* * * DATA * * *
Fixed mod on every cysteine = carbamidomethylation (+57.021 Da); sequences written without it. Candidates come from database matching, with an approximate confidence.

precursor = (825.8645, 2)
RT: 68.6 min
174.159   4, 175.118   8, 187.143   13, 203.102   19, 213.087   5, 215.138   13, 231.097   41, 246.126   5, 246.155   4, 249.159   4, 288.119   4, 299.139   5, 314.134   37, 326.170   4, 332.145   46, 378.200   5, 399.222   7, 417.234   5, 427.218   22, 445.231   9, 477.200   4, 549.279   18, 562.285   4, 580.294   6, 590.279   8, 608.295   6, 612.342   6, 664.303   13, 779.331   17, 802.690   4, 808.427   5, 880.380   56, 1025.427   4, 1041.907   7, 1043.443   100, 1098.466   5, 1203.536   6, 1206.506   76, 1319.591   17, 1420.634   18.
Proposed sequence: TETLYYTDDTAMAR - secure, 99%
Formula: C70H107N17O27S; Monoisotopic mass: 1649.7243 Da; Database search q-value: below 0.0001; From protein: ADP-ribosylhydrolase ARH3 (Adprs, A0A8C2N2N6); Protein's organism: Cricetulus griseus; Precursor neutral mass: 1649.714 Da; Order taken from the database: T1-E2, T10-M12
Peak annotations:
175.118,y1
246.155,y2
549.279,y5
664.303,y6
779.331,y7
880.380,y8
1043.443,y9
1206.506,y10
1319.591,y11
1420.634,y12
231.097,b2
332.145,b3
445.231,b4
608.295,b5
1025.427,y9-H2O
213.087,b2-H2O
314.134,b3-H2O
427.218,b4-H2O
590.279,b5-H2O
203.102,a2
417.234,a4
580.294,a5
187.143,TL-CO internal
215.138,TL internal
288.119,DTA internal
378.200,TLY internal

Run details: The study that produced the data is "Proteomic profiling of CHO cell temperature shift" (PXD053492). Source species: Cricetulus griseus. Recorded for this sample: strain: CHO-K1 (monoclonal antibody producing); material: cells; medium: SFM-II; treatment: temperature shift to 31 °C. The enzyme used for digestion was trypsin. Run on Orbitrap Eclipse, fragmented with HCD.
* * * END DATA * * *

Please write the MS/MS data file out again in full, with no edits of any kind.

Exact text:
Fixed mod on every cysteine = carbamidomethylation (+57.021 Da); sequences written without it. Candidates come from database matching, with an approximate confidence.

precursor = (825.8645, 2)
RT: 68.6 min
174.159   4, 175.118   8, 187.143   13, 203.102   19, 213.087   5, 215.138   13, 231.097   41, 246.126   5, 246.155   4, 249.159   4, 288.119   4, 299.139   5, 314.134   37, 326.170   4, 332.145   46, 378.200   5, 399.222   7, 417.234   5, 427.218   22, 445.231   9, 477.200   4, 549.279   18, 562.285   4, 580.294   6, 590.279   8, 608.295   6, 612.342   6, 664.303   13, 779.331   17, 802.690   4, 808.427   5, 880.380   56, 1025.427   4, 1041.907   7, 1043.443   100, 1098.466   5, 1203.536   6, 1206.506   76, 1319.591   17, 1420.634   18.
Proposed sequence: TETLYYTDDTAMAR - secure, 99%
Formula: C70H107N17O27S; Monoisotopic mass: 1649.7243 Da; Database search q-value: below 0.0001; From protein: ADP-ribosylhydrolase ARH3 (Adprs, A0A8C2N2N6); Protein's organism: Cricetulus griseus; Precursor neutral mass: 1649.714 Da; Order taken from the database: T1-E2, T10-M12
Peak annotations:
175.118,y1
246.155,y2
549.279,y5
664.303,y6
779.331,y7
880.380,y8
1043.443,y9
1206.506,y10
1319.591,y11
1420.634,y12
231.097,b2
332.145,b3
445.231,b4
608.295,b5
1025.427,y9-H2O
213.087,b2-H2O
314.134,b3-H2O
427.218,b4-H2O
590.279,b5-H2O
203.102,a2
417.234,a4
580.294,a5
187.143,TL-CO internal
215.138,TL internal
288.119,DTA internal
378.200,TLY internal

Run details: The study that produced the data is "Proteomic profiling of CHO cell temperature shift" (PXD053492). Source species: Cricetulus griseus. Recorded for this sample: strain: CHO-K1 (monoclonal antibody producing); material: cells; medium: SFM-II; treatment: temperature shift to 31 °C. The enzyme used for digestion was trypsin. Run on Orbitrap Eclipse, fragmented with HCD.